Why do dolphins name each other?

The fact that dolphins name each other isn’t so difficult to explain, as it seems to be related to their distribution behavior. Dolphins swim constantly and don’t tend to stay in one place for long. That’s why they need a name to refer to each of their group members, as this way they can locate and keep close to each other without any problem.

In addition, mothers also use this ability to keep track of their calves. In this way, they increase the survival rate of the young and the reproductive success of the species. Although to human eyes it might not seem an incredible ability, the reality is that it has a great impact on dolphin adaptation.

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This ability makes it clear that we still haven’t discovered so many impressive secrets about animals and their biological makeup. So, even though dolphins are the first non-human mammal to show they have such an ability, it’s not likely to be the only one. There’s still much to know and discover, so we can only wait for science to take its course.

All cited sources were thoroughly reviewed by our team to ensure their quality, reliability, currency, and validity. The bibliography of this article was considered reliable and of academic or scientific accuracy.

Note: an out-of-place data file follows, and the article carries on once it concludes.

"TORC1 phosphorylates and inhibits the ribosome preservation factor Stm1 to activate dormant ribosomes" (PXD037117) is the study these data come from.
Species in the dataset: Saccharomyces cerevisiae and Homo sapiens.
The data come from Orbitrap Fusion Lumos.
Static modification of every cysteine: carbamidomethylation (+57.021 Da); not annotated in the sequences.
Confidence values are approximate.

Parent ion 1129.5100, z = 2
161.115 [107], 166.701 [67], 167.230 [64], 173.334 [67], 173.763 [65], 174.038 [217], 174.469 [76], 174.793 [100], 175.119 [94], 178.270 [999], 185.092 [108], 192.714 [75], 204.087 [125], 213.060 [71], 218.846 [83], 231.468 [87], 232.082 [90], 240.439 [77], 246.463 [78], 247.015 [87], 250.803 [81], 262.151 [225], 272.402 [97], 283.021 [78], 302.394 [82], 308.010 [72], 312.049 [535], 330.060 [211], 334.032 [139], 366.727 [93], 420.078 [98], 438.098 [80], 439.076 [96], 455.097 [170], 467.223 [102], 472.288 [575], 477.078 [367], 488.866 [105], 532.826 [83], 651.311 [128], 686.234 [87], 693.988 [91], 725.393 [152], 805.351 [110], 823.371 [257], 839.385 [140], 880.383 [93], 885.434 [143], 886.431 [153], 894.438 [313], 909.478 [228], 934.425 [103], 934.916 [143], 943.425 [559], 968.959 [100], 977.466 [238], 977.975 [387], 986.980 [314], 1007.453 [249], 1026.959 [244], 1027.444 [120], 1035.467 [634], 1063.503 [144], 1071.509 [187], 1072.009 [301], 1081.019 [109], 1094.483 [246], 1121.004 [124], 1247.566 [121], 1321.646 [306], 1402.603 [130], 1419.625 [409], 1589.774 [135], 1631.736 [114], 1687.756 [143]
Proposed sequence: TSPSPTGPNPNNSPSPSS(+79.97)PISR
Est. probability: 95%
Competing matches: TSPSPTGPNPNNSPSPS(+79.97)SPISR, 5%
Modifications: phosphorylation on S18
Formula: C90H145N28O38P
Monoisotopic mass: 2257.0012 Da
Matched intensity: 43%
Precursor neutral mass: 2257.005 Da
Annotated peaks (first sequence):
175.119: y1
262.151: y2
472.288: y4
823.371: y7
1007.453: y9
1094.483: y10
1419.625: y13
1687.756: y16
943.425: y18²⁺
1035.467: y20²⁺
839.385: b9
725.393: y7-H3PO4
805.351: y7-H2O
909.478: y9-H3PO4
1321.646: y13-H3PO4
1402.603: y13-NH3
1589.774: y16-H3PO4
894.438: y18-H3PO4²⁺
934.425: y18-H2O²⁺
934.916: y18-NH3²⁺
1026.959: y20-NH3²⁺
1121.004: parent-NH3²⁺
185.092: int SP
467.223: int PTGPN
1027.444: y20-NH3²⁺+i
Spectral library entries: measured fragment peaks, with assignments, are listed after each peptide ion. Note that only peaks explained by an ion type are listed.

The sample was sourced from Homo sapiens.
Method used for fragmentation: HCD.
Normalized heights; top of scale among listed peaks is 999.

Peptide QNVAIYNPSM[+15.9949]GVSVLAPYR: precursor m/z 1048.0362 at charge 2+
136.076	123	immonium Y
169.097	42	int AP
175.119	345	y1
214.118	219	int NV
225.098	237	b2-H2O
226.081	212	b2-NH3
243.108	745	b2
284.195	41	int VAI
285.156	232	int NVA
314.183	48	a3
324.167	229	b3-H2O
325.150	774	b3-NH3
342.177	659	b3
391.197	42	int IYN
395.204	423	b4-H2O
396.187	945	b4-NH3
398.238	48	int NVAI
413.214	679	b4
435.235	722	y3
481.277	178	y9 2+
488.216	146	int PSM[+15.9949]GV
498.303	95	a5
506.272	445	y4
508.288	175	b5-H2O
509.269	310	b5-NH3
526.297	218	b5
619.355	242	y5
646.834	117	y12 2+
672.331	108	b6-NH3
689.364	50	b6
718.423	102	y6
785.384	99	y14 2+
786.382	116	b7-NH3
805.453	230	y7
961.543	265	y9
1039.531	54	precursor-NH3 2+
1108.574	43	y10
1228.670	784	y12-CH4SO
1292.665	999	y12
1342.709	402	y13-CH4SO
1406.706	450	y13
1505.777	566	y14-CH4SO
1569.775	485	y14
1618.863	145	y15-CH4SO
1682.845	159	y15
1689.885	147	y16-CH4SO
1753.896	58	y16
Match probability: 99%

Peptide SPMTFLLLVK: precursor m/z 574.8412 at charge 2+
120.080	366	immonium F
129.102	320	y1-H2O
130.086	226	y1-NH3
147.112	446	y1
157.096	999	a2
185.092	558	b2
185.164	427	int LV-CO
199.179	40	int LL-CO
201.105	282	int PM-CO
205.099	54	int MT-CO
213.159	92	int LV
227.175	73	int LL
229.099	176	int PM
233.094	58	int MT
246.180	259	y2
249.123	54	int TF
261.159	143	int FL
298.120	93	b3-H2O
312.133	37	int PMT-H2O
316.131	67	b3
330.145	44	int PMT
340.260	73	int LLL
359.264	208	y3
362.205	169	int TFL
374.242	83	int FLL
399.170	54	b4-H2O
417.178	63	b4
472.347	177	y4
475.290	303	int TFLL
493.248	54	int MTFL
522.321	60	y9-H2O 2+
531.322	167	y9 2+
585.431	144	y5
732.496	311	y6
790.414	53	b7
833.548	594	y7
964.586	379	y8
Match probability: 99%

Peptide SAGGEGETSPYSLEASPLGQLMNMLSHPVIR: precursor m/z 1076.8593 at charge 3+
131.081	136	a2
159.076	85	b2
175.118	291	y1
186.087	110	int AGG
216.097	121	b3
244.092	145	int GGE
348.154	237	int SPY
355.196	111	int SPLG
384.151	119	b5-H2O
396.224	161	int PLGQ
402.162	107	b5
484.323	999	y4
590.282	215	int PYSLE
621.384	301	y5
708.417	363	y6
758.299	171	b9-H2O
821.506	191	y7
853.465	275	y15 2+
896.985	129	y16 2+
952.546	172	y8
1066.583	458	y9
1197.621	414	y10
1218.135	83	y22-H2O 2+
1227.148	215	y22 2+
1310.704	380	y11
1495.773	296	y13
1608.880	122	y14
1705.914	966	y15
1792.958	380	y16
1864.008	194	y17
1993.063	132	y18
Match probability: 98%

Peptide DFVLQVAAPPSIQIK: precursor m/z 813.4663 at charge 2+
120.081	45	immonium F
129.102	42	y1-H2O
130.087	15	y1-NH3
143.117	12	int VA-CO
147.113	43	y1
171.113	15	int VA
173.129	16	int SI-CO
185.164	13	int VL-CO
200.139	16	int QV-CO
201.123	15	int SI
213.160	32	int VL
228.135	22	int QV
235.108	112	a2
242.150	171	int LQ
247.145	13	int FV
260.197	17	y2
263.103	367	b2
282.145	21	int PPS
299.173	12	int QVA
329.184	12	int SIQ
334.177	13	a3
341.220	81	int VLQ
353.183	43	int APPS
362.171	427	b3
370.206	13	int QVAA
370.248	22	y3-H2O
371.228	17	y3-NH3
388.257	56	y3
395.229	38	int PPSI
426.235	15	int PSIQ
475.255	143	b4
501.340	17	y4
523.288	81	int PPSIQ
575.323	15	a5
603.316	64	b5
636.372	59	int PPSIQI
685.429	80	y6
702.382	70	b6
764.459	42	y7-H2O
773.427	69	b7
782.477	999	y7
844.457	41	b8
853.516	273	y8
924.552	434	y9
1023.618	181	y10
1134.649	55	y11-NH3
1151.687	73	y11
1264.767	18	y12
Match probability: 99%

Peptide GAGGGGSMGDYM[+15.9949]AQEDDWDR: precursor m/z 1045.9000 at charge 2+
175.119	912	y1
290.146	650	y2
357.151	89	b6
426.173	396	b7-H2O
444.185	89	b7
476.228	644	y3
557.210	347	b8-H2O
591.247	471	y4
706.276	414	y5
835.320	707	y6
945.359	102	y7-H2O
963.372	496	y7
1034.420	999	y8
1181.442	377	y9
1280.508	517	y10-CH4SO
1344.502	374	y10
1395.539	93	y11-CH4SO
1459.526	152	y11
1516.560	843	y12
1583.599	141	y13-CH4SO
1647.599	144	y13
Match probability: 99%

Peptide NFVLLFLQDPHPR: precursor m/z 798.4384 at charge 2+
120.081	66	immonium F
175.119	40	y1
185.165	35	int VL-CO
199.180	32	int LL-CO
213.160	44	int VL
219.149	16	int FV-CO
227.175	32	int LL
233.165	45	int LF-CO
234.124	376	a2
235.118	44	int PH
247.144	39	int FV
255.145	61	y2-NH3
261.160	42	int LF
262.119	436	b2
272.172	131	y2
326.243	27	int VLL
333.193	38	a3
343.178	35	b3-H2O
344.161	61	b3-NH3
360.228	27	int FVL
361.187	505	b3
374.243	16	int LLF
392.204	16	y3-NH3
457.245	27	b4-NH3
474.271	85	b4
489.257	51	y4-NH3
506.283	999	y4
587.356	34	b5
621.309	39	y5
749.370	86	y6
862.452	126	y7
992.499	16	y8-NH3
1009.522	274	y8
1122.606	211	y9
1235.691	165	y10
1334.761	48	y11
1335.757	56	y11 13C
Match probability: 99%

• Janik, V. M., Sayigh, L. S., & Wells, R. S. (2006). Signature whistle shape conveys identity information to bottlenose dolphins. Proceedings of the National Academy of Sciences, 103(21), 8293-8297.
  • King, S. L., & Janik, V. M. (2013). Bottlenose dolphins can use learned vocal labels to address each other. Proceedings of the National Academy of Sciences, 110(32), 13216-13221.
  • Ordaz, I. G. (2014). El lenguaje del delfín. Con-Ciencia Boletín Científico de la Escuela Preparatoria No. 3, 1(1).
  • Alliance (2017). Delfín Nariz de Botella. Recuperado el 9 de abril de 2022, disponible en: https://www.ammpa.org/sites/default/files/files/animalfactsheets/AMMPA-DolphinFactSheet-SPANISH-PRINT.pdf

This text is provided for informational purposes only and does not replace consultation with a professional. If in doubt, consult your specialist.